Black and White Thinking is an alarm call. Amidst a rising tide of religious intolerance and political extremism, it argues that by understanding the evolutionary programming of our binary brains we can overcome it, make sense of the world and in future make much subtler – and far better – decisions.
It is human instinct to sort and categorize. We are hardwired to discriminate and frame everything in binary black and white. It’s how our brains work. Migrant or refugee? Muslim or Christian? Them or us? Rather than reaching out to those who are different, we bond with those who are similar to ourselves. Rather than challenging our own thinking about the world, we endeavour only to confirm what we believe.
The result is that the difference between polarized beliefs becomes ever greater. Dangerous possibilities arise. The Alt Right. ISIS. Brexit. Trump. Through persistent binary thinking our capacity for rational and nuanced thought – seeing the grey, rather than merely black and white – begins to erode.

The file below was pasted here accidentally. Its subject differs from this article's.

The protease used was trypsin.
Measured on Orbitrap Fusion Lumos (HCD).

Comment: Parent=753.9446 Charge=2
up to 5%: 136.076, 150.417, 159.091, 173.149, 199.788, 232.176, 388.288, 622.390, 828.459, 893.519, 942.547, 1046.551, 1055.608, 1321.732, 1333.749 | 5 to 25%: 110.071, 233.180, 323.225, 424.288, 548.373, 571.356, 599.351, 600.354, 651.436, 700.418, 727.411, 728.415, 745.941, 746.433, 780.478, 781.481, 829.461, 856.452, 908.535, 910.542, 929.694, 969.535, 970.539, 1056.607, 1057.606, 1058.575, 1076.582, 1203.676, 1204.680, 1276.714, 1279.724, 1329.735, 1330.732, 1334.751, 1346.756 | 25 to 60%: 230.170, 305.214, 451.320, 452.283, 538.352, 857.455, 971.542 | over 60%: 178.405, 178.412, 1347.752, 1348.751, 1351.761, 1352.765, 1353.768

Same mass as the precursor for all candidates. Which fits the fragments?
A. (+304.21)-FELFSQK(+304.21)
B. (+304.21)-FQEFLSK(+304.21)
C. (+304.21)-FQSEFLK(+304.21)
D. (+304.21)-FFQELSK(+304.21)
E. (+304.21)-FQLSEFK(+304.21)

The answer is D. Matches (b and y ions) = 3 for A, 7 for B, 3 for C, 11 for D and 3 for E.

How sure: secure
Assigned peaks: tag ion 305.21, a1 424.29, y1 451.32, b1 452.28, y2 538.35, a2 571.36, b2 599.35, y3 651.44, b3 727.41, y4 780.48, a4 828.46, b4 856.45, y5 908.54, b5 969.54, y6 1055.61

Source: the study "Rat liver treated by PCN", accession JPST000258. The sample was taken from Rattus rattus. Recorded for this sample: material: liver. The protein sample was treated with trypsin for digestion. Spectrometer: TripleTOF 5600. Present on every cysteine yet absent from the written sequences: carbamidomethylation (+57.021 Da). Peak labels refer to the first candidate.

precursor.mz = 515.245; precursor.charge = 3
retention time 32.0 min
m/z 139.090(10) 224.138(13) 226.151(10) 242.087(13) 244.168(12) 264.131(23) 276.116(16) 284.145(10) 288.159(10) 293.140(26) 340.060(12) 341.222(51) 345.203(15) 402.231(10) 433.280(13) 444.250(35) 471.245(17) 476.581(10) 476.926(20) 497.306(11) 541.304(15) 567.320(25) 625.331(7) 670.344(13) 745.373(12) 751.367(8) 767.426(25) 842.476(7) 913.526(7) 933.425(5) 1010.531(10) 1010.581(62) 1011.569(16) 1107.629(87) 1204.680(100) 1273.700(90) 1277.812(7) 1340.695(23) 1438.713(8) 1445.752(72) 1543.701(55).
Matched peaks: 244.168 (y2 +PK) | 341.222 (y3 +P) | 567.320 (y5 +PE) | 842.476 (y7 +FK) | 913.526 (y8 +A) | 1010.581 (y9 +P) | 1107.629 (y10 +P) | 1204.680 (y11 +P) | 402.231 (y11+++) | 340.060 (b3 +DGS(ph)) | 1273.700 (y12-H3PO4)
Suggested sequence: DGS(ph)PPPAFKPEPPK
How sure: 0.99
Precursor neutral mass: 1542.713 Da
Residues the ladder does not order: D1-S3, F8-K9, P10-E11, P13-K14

What they’re saying…
“When you decide, you divide.”
“People on different sides often agree more than they pretend.”
“When I’m on fire and knocking ‘em in I go into a kind of tunnel-vision mode.”
Lord Sebastian Coe
“The only time I truly shut everything out and didn’t allow myself to think about anything else at all apart from my performance on the track was in the build-up to the 1980 Olympic Games in Moscow.”
“There’s only one winner. One trophy. Don’t let them take it away from you.”
Sir Ranulph Fiennes
“Whenever I’m choosing people to take part in an expedition, I always go for character and motivation first and skills second.”
“In this current, right-on era of virtue-signalling, vitriol and victimhood, has evolution sold us a dummy with our big, high-definition, widescreen brains? Should we not, in hindsight, have gone for a cheaper model?”
“We might not be able to draw the exact line between…’man’ and ‘woman’. But that’s not the same thing as saying that men and women don’t exist.”
Professor Stephen Westaby
“That’s where the great surgeons earn their reputations…through the decision-making. It’s through the ability to put one thought in front of the other without thinking.”
“If you ask me, black and white isn’t black and white. There’s shades of grey.”
“Can’t believe he missed that penalty. What a tragedy!” “Oh no, I’ve run out of tea. Disaster!” What do we do when we’re faced with a real tragedy or a real disaster strikes? Our vocab aisles are empty because we’ve panic bought all the überwords.”
“The minimum requirement is maximum commitment.”